Yet when Democratic presidents implement the same policy initiatives they are almost totally unopposed. The depositing of Social Security’s capital into ‘the market’ of mutual funds would be a cataclysm for millions of poor Americans who depend on the monthly check as their sole source of retirement income or disability insurance. Clinton’s insistence that it would have been alright, that ‘the market’ is able to deliver good results, would be equivalent to looking at the simpering face of Robert De Niro, intoxicated by black tar opium, that bookends Sergio Leone’s magnum opus gangster epic ONCE UPON A TIME IN AMERICA. While the chattering class within the press corps would have called privatization a ‘bold move’, everyone else would be asking aloud ‘Are you high?’

Second, there is the recent study Battlefield Casualties and Ballot Box Defeat: Did the Bush-Obama Wars Cost Clinton the White House? by Douglas L. Kriner of Boston University and Francis X. Shen of University of Minnesota Law School. They write “Increasingly, a divide is emerging between communities whose young people are dying to defend the country, and those communities whose young people are not. In this paper we empirically explore whether this divide—the casualty gap—contributed to Donald Trump’s surprise victory in November 2016.”

While I respect Eric Draitser’s work on the notion of white identity politics, I think that some nuance and further dimension is added to the issue rather than contradicting his work, which was based on a study from the University of Massachusetts Amherst entitled Explaining White Polarization in the 2016 Vote for President: The Sobering Role of Racism and Sexism.

Let’s be clear, yes, whiteness does bind together a significant number of these voters and they desire to preserve the “wages of whiteness”, to quote Du Bois.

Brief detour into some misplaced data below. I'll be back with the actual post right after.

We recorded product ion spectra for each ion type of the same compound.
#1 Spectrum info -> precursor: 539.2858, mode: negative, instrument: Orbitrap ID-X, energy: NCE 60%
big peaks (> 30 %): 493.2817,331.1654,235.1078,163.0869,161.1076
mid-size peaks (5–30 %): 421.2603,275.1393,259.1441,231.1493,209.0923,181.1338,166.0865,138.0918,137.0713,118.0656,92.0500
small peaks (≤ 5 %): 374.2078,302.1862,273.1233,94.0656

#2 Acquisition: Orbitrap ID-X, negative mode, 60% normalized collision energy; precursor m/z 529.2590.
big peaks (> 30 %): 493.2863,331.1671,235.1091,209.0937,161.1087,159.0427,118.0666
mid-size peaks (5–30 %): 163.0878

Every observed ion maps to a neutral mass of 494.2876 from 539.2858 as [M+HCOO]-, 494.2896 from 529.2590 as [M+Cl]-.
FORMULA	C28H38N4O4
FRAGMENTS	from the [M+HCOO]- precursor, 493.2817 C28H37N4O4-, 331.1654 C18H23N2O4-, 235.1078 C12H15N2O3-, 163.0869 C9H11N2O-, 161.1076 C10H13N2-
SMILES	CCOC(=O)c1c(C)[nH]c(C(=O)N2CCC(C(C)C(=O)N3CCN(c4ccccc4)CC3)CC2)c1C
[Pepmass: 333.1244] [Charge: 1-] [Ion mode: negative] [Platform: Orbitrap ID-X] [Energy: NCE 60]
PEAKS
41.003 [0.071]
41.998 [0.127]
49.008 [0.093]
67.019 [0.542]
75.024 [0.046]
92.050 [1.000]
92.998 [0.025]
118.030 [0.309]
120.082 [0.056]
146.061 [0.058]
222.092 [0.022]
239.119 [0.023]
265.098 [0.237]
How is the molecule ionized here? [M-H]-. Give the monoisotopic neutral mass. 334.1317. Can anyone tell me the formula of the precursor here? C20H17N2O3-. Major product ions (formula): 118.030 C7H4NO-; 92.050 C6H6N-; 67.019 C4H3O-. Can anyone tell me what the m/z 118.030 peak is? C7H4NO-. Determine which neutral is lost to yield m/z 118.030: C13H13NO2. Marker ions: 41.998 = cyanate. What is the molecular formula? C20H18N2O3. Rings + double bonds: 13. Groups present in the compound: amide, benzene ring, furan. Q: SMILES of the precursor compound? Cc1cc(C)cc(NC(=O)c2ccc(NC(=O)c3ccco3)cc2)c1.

But the reason that the balance of the ledger for these wages has been coming up short within their perspective over the past decade can and should be tied directly to Afghanistan and Iraq. White males spanning age 16-35 lacking access to college education were quite intentionally courted after 9/11 by the military-industrial complex, much akin to the stereotypical imagery of a dope pusher. They were promised money, free tuition, and a stable career in exchange for service to God and country as enlisted soldiers with an easier ability to ascend into the officers corps.

What they encountered was everything but what the advertising had promised. Rather than going to fight bloodthirsty jihadi hordes, quite literally equated with Nazis when Christopher Hitchens labelled them ‘Islamo-fascists’, they very quickly realized instead they had been sold a lie and were fighting an insurgency that was opposed to American imperialism, much as their forebears had in Vietnam. And, as was the case in Vietnam, the brutality of guerrilla warfare was far more than what they would have ever been willing to face. Insurgency combat methods included the infamous roadside IED bombs that were known for castration and crippling bodily mutilation.